John Alan Turner

Speaker, Author, Mentor, Coach, Facilitator

More Than Dates & Dead People*

This weekend is Memorial Day, and besides all the cookouts and pool parties we've decided as a nation it's important to set aside at least one day per year when we remember. We remember those who have come before us. We remember the sacrifices they made -- sacrifices which have enabled us to enjoy the lifestyles we currently enjoy. As I've been thinking about what I'll be preaching this weekend, I've spent a lot of time pondering what history is -- and perhaps what it should be.

I love history, and I'm convinced that lots of you do, too!

After all, there's a whole channel on TV devoted to nothing but history. Some of the most popular books, movies and miniseries of the recent past have dealt with history. Those Jim Burns documentaries are history, and they're fantastic. Lots of you think so.

What's not to love about history? It's full of murder and betrayal, love and discovery. There are explorers launching out into the great unknown to find gold or rescue a damsel in distress. Kings and Queens. Sailors and soldiers. Spies. Double crosses. Noble deaths. Revenge. This is high drama!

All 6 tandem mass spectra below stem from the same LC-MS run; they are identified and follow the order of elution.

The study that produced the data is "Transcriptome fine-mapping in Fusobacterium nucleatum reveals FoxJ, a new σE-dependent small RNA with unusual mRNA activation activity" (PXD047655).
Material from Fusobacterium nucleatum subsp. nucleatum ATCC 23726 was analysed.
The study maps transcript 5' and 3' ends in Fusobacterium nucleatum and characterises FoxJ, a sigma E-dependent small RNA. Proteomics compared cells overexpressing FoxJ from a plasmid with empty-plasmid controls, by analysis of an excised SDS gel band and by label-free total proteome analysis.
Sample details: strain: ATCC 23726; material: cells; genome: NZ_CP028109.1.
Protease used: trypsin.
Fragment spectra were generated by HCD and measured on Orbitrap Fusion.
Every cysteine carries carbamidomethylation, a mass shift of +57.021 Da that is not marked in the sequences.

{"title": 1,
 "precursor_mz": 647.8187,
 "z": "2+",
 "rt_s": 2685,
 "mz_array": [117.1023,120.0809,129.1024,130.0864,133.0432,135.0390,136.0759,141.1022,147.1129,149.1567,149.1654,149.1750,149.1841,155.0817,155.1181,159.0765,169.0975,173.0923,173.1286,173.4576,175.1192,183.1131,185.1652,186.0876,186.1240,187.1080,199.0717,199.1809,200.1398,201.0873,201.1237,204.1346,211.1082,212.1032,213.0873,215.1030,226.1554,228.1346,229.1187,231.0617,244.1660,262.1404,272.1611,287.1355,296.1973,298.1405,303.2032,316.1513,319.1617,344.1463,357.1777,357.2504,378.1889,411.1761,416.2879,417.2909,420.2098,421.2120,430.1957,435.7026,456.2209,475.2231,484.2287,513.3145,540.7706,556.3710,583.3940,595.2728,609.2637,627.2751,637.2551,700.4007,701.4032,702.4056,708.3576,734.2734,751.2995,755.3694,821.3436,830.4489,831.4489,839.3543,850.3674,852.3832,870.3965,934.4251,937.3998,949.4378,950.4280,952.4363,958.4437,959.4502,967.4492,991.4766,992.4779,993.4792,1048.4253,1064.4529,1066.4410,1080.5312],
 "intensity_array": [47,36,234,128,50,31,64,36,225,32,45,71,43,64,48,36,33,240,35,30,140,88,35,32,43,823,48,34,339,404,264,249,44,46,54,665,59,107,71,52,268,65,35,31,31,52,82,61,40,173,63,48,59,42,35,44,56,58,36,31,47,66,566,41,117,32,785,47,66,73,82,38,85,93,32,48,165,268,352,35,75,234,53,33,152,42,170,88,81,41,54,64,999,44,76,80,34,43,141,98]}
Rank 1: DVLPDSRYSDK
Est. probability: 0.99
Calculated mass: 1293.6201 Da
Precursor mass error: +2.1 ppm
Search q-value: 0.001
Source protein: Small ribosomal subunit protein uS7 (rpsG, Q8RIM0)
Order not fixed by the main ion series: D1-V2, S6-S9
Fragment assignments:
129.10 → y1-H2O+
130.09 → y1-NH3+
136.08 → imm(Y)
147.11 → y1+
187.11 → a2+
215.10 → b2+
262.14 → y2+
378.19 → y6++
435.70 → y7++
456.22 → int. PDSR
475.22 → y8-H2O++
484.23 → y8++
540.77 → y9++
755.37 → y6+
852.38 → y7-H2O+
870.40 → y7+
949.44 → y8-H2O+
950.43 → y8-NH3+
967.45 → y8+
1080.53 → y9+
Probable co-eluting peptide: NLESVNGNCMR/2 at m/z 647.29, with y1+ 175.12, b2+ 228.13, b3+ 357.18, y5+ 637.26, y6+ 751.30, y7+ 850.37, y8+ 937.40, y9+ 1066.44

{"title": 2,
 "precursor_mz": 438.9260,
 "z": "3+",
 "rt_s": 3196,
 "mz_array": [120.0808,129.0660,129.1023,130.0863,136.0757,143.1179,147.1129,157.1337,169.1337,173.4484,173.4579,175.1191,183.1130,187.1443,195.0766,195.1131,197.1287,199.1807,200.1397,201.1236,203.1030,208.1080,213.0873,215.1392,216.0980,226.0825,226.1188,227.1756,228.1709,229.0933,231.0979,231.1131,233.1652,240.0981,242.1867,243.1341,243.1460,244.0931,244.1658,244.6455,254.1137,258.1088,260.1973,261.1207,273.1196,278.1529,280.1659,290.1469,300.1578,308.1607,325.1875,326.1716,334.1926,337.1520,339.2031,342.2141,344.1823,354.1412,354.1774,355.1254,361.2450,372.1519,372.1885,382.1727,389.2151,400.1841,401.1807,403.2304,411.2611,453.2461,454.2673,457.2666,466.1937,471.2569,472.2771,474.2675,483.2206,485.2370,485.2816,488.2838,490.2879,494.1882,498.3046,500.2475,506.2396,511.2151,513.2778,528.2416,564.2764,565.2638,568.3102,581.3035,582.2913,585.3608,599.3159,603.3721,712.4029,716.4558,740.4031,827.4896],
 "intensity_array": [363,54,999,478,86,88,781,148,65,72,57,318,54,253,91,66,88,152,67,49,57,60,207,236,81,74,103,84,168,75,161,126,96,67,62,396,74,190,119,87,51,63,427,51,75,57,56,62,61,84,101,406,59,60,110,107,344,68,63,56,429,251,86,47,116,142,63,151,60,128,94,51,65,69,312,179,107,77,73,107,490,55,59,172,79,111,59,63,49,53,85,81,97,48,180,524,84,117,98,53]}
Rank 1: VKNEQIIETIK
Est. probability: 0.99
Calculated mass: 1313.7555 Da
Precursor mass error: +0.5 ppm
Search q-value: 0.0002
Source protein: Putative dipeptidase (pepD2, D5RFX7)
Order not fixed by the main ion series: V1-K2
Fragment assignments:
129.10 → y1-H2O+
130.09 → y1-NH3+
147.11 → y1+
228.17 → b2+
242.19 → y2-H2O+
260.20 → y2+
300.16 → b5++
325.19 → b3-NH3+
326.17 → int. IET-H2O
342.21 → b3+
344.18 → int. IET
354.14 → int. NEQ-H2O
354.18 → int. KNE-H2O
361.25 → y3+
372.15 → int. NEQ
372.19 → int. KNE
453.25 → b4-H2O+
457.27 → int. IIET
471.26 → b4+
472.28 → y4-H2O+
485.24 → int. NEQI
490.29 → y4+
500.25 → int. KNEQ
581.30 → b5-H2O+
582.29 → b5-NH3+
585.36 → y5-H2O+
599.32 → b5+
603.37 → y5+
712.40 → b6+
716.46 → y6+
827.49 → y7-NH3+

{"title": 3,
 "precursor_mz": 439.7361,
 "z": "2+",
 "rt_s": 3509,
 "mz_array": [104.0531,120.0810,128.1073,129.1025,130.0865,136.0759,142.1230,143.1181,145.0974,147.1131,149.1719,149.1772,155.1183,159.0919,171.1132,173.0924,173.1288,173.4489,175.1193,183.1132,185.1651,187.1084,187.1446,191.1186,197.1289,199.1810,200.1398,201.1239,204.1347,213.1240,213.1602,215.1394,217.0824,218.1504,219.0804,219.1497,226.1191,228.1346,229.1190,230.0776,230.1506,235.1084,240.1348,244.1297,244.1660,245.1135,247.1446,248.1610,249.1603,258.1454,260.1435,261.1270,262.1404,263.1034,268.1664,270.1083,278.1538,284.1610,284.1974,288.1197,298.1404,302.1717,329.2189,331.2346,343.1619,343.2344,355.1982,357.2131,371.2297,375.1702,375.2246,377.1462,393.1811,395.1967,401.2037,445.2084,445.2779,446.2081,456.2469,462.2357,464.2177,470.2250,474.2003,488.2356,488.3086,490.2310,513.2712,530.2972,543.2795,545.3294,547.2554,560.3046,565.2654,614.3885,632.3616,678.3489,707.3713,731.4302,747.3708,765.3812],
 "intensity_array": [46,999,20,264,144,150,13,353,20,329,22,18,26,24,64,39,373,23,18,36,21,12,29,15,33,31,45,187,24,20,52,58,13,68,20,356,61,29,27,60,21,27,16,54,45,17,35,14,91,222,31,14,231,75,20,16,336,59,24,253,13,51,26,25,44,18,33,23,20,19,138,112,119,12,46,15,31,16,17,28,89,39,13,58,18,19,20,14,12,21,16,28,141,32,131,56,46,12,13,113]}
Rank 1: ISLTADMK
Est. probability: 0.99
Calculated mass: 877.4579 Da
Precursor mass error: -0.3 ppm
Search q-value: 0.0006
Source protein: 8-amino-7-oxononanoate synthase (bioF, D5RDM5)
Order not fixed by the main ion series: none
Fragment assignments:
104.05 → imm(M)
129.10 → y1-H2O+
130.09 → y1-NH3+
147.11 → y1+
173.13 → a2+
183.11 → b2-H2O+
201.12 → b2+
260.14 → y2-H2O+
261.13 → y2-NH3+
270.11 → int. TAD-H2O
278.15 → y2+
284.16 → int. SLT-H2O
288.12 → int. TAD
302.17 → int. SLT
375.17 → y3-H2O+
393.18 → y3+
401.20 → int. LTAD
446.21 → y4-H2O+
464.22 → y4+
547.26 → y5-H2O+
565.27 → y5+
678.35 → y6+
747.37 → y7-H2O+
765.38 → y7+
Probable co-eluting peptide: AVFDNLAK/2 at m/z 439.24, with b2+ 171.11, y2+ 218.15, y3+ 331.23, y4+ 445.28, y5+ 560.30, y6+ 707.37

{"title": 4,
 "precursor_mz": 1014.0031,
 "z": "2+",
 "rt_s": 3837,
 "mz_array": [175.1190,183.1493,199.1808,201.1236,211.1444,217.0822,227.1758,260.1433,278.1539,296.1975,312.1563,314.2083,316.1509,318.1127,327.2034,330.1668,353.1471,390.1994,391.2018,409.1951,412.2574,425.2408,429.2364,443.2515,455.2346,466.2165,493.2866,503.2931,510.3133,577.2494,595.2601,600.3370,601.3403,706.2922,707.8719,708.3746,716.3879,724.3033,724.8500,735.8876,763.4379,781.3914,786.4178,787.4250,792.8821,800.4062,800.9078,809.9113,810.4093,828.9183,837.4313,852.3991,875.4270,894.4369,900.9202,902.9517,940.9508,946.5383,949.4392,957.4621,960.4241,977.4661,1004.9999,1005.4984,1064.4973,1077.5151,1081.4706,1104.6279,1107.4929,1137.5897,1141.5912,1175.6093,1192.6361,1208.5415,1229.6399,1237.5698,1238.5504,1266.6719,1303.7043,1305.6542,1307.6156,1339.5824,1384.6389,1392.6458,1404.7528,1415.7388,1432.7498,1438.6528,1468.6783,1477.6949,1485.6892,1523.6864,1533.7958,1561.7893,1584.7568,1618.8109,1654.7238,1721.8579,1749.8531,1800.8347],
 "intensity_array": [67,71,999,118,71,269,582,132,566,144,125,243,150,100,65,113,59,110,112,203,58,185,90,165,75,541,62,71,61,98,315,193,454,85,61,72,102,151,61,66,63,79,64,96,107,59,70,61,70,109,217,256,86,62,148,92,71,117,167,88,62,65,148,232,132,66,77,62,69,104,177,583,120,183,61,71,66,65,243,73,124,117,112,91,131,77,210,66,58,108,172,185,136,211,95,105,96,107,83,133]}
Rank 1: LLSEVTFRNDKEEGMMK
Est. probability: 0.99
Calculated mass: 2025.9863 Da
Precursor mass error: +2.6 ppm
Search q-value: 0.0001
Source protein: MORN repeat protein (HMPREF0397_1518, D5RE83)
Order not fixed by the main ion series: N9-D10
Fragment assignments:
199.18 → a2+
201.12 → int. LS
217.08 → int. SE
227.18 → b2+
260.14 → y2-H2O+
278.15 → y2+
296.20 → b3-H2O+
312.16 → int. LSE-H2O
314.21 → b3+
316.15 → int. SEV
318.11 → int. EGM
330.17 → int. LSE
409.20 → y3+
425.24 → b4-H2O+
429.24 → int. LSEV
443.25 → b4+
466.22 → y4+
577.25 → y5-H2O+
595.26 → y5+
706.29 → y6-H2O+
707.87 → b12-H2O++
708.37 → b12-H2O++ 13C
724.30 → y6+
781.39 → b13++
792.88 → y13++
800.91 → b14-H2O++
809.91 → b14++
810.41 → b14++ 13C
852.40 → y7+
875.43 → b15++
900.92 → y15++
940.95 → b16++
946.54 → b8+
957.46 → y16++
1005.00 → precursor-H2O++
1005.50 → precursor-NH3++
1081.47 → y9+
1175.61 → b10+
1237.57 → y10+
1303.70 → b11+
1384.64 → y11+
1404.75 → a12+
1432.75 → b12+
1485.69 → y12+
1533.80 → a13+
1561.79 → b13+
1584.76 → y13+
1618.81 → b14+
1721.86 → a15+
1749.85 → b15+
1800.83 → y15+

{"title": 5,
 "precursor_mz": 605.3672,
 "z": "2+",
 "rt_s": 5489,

So, how in the world did our high school history teachers convince us that history was boring? How did they manage to reduce history to a series of dates and dead people?

History is something more, isn't it? Something bigger than a textbook. And it's something vitally important -- not just because of that great quote about how people who forget their history are doomed to repeat it. History is important for lots of reasons. For example, looking back into history allows us to discern the patterns that may help us successfully navigate the future. History reveals how we got where we are and, at least to some extent, how we've become who we are.

I know there are those who disparage history. They say that history is just a fable everyone agrees upon (I think Napoleon said that). They claim that history has always been rewritten by those who won wars in an attempt to justify their own cause and vilify their enemies. I'll concede the point...a little. Objectivity is impossible, and historians always have a bias. But real events really happened, and historians with integrity seek to get as close to the objective truth as possible. At least they ought to.

Some say we should just embrace this new way of looking at history to the extent that we simply allow everyone to tell their own version of how things went down -- with no regard for veracity. Everyone's entitled to their own opinion, after all.

But I can't buy that. I can't buy it academically, and I can't buy it theologically. That's right: my theology informs my view of history.

Does yours? If so, how?

*Apologies to Stephen Mansfield for stealing the title of this post from his fantastic little book which all of you should buy.